Current projects: Molecular BioPhysics and Nanoscience

Viscoelastic Enzyme: Different materials can be grouped according to their mechanical properties.

Solids, when subjected to a small shear force, respond with a strain proportional to the force, while liquids respond with a strain rate proportional to the force. Enzymes do both.

With this experiment, we discovered that enzymes are viscoelastic. It means the dynamical response is elastic at high frequencies and resembles a viscous flow at low frequencies.  Read more.

Mechanical control of chemical reactions: Molecular level control of chemical reactions (as opposed to macroscopic thermodynamic control) is a requisite for networking many reactions together in the same volume, as in the cell. Our Lab pioneered the mechanical control of enzymes as a universal, modular control mechanism for chemical reactions.

There are approximately 104 known different enzymatic reactions; each one can in principle be thus subjected to molecular control!  Read more.

Bifurcations and nonlinearity with macromolecules: Compact macromolecules such as enzymes display unusual mechanical properties. They are interesting materials.

For example, the individual molecule is a “self-healing” chunk of matter which can "fracture" and re-assemble reversibly.  Read more.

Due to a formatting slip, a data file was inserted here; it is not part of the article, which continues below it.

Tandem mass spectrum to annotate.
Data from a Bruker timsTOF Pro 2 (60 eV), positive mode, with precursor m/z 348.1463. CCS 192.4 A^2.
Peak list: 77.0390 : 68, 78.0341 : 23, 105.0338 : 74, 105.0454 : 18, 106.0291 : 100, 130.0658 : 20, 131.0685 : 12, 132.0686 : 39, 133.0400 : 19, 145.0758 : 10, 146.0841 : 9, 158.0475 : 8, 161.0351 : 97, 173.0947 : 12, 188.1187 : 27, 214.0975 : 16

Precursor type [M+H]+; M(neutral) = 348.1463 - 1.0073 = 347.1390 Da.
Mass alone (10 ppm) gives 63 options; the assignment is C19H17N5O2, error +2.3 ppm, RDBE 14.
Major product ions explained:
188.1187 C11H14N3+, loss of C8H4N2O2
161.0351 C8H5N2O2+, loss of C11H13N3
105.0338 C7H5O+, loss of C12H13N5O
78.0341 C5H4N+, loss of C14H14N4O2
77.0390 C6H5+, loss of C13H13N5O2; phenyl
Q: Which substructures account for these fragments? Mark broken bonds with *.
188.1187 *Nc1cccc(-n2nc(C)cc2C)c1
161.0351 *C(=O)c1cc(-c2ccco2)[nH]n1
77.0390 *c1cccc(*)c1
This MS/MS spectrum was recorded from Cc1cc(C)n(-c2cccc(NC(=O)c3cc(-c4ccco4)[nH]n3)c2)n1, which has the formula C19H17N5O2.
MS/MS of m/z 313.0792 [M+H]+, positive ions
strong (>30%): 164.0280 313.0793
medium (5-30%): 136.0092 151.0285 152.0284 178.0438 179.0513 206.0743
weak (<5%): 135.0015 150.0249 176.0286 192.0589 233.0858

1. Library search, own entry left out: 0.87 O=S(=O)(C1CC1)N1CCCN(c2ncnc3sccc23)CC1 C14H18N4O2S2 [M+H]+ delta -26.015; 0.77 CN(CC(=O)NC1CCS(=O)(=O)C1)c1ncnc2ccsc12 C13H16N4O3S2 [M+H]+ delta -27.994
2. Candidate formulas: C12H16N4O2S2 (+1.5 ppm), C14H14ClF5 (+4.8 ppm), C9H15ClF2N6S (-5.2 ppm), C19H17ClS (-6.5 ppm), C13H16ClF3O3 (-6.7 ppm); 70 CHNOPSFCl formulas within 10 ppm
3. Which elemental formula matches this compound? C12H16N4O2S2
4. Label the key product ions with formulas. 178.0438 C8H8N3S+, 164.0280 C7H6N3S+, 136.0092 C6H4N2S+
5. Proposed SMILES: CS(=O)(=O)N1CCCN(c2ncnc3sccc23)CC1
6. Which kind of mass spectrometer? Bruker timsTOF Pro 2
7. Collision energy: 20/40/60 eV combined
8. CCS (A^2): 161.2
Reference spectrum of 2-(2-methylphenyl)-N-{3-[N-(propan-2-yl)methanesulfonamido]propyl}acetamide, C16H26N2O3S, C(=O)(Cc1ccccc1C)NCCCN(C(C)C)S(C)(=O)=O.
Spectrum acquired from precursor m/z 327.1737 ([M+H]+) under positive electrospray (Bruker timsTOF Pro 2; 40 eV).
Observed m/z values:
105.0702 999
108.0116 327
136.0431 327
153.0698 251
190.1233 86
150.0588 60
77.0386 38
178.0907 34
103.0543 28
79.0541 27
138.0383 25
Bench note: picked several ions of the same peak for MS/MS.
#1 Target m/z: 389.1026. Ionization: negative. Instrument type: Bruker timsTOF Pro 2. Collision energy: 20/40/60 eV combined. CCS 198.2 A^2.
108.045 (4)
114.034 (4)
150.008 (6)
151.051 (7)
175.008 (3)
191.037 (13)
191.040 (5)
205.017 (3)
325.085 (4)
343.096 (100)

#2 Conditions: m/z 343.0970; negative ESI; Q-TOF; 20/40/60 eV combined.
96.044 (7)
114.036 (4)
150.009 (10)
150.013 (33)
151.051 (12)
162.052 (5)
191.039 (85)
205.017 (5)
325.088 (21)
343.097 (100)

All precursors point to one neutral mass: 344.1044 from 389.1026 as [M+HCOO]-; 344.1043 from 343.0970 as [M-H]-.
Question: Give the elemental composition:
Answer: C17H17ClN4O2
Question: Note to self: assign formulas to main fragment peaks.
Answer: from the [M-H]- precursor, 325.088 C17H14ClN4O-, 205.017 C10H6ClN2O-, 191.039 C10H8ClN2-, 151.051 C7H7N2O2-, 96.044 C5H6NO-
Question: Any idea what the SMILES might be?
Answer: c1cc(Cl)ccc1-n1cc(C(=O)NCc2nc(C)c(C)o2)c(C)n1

The shape of clouds: The question that interests us is what aspects of the cloud can be understood simply in terms of the coherent structures in the flow field. This is a question one can ask of many turbulent systems, and the answer in this case is the shape of the cloud.  Available soon.

Synthetic control of ion channels: It is a matter of considerable interest to design new modes of control for ion channels: these can then be used in neuroscience research. Our approach is that such deformable molecules can always be controlled mechanically. Thus we design artificial control mechanisms based ultimately on exerting stresses on the molecule.  Read more.

Mystery project: Non-theological use in English, "a hidden or secret thing," is from late 14c. In reference to the ancient rites of Greece, Egypt, etc. it is attested from 1640s. Meaning "detective story" first recorded in English 1908. "Handicraft, trade, art" (archaic), late 14c., from Medieval Latin misterium, alteration of Latin ministerium "service, occupation, office, ministry" (see ministry ), influenced in form by Medieval Latin mysterium (see mystery (n.1)) and in sense by maistrie "mastery."  Available soon.